UPDATED with press conference, more details: NBCUniversal-owned Carnival Films, the producer of Downton Abbey, today announced that Season 6 will be the final season of the worldwide hit TV drama. The news isn’t entirely surprising, given that last January NBC chairman Bob Greenblatt told TV critics Julian Fellowes long awaited NBC period drama The Gilded Age had been put on the front burner – disturbing news for Downton fans, given that he writes every episode of the PBS hit.
Today will be marked as a black day for PBS, given that Downton single-handedly put its Masterpiece franchise back on the map and in the black. Masterpiece EP Rebecca Eaton this morning acknowledged the series has “been a game-changer” for the franchise that struggled for years to find a corporate sponsor, until Downton came along and turned it back into the prettiest dress in the shop.
In an international phone call with press this morning, Carnival chief Gareth Neame said he was confident PBS and ITV had hoped for more seasons beyond Season 6. “It’s been tremendously important for both broadcasters,” he said.
Neame said he and creator Fellowes made the decision to quit while they were ahead, in conjunction with the cast, and insisted The Gilded Age did not kill Downton Abbey. “It isn’t the case that Julian said, ‘I want out’ and others were forced” to go along with his wishes, he told reporters on the call. But, Neame also said he never would have considered continuing the show without Fellowes, who has written every episode of the series.
“It’s been about integrity,” not “How do we mechanize the production of Downton” with other writers, Neame said, describing Downton as a “bespoke, well-crafted piece of television.”
“With this show we always try to get our timing right. Our feeling is that it’s good to quit while you’re ahead. We feel the show is in really strong shape…The show is so popular globally but the danger with this sort of thing is to let it go on forever. It’s very addictive to want to do that.”
Neame seemed to dodge queries about a Downton Abbey spinoff, but said both he and Fellowes like the idea of a Downton movie, as has been speculated, but maintained nothing had been done on that front.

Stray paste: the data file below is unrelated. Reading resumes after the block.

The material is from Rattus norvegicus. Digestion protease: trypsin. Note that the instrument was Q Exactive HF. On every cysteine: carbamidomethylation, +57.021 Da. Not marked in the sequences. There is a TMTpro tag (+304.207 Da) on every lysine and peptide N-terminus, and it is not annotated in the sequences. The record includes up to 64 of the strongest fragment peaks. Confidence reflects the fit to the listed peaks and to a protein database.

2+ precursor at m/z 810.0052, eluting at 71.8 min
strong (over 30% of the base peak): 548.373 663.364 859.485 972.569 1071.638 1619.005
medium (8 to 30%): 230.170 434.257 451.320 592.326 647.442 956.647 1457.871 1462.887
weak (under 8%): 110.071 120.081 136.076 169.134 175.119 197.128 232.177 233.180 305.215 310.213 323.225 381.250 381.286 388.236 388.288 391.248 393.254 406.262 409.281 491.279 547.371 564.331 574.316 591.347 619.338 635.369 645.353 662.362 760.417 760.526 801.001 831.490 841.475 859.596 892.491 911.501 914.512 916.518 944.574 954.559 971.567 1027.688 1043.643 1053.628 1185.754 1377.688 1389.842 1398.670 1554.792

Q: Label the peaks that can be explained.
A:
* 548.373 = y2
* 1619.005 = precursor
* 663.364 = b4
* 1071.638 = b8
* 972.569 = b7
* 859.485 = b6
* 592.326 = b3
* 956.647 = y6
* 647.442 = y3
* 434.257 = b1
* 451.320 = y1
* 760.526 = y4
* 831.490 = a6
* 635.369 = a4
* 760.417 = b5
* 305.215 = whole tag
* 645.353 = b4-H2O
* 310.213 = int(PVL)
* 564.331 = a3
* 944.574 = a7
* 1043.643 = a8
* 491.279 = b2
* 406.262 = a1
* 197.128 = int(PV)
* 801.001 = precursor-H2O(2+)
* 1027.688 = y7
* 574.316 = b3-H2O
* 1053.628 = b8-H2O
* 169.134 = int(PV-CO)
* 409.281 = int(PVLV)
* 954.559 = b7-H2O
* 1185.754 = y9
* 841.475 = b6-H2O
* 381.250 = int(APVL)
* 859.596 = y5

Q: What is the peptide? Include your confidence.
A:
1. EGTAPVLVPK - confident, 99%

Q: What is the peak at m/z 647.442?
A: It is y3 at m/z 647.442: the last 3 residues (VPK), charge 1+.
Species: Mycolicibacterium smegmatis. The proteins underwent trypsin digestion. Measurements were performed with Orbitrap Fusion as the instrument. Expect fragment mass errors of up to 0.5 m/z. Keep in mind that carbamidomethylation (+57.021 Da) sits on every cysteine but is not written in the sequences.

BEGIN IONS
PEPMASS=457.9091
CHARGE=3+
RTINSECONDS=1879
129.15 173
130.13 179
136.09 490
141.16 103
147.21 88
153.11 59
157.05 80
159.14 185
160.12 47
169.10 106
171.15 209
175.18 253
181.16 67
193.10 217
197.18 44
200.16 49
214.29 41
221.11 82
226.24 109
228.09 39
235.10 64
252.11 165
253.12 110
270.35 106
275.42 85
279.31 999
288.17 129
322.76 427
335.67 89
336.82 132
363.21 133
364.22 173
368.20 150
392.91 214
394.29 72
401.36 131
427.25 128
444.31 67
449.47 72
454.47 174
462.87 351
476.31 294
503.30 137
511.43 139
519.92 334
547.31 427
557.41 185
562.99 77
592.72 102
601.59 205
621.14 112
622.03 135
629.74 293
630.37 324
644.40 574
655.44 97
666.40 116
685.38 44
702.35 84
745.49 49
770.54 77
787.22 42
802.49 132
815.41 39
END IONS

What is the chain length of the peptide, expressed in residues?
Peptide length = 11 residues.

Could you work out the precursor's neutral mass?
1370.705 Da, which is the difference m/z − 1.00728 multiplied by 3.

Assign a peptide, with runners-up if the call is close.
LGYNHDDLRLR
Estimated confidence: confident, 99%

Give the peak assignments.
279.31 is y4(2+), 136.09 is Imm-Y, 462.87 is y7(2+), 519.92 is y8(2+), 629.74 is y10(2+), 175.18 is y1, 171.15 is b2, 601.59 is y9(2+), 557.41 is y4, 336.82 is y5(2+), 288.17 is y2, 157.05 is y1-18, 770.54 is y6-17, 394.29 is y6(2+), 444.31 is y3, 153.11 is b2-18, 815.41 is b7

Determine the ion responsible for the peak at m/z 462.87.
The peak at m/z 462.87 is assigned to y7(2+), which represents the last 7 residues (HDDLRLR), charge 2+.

He reminded reporters six seasons is a long run by UK television standards.
“Let’s not forget… we thought we would have hopefully a good success in the UK and the traditional outlets for British content globally would be there.” Instead, he noted, it’s now distributed in 250 territories and is “one of the biggest shows on American television. When we started we would have been very happy with three seasons.”
Neame scoffed at a suggestion the timing was owing in any way to a ratings dip. On ITV, he acknowledged, last season was down about 10%, “but that means down to 10.5 million viewers. There is no show that gets canceled with 10.5 million viewers.”
Today’s announcement was made by Carnival in partnership with ITV in Britain and PBS in the U.S. On ITV, Downton Abbey is the highest-rated UK drama of the past decade across any channel, with an average of 11 million viewers over the course of the five series, including Christmas specials. In the U.S., Downton is the most watched drama in PBS history, with Season 5 watched by nearly 26 million viewers, and episodes streamed more than 12.6 million times.
The final season of the series will wrap up characters’ storylines, Neame promised, and depict the coming to an end of the “idea of aristocracy” in Britain. “That world is coming to an end” on the show already, he noted. “As we know, modern life is nothing like we depict in the show. We will now, in the final season, see how that way of life comes to an end.”
The success of Fellowes’ drama, in which he took a classic old-fashioned format and layered it with ER-like pacing and West Wing’s multiple storylines, created a push-pull between goals of NBC and public television.
NBC had announced Gilded Age more than two years ago, lining up Downton’s creator to create and EP the fictional saga about New York millionaires in the late 19th century. (NBCU had bought Carnival Films after the launch of Downton). Gilded Age was put on hold with Downton’s success as Fellowes continued to write every episode, giving the Oscar and Emmy winner carte blanche to come work on the NBC series when he was done with Downton.
In January, however, reporters’ ears perked up when Greenblatt said at a news conference, “I think he’s at a point now where he’s able to start developing and writing our new show,” adding, “Hopefully this show will be coming to life sometime in the next season.”
“The Downton journey has been amazing for everyone aboard,” Fellowes said in today’s announcement. “People ask if we knew what was going to happen when we started to make the first series and the answer is that, of course we had no idea. Exactly why the series had such an impact and reached so many people around the world, all nationalities, all ages, all types, I cannot begin to explain.
“I suspect the show will always be a principal marker in most of our careers as we set out from here,” he continued. “And if so, I consider that a blessing and a compliment.”